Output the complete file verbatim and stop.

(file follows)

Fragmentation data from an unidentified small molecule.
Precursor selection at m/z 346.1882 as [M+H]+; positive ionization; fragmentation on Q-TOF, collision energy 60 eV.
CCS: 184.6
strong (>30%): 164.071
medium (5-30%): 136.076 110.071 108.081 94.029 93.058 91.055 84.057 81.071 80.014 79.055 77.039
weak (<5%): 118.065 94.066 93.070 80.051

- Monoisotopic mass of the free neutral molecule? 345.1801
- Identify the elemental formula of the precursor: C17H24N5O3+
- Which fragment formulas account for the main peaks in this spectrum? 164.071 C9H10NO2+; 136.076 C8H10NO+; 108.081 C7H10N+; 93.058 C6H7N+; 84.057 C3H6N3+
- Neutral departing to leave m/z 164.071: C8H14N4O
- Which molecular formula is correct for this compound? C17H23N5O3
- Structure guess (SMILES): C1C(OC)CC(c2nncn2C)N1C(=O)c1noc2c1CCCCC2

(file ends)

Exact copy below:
Fragmentation data from an unidentified small molecule.
Precursor selection at m/z 346.1882 as [M+H]+; positive ionization; fragmentation on Q-TOF, collision energy 60 eV.
CCS: 184.6
strong (>30%): 164.071
medium (5-30%): 136.076 110.071 108.081 94.029 93.058 91.055 84.057 81.071 80.014 79.055 77.039
weak (<5%): 118.065 94.066 93.070 80.051

- Monoisotopic mass of the free neutral molecule? 345.1801
- Identify the elemental formula of the precursor: C17H24N5O3+
- Which fragment formulas account for the main peaks in this spectrum? 164.071 C9H10NO2+; 136.076 C8H10NO+; 108.081 C7H10N+; 93.058 C6H7N+; 84.057 C3H6N3+
- Neutral departing to leave m/z 164.071: C8H14N4O
- Which molecular formula is correct for this compound? C17H23N5O3
- Structure guess (SMILES): C1C(OC)CC(c2nncn2C)N1C(=O)c1noc2c1CCCCC2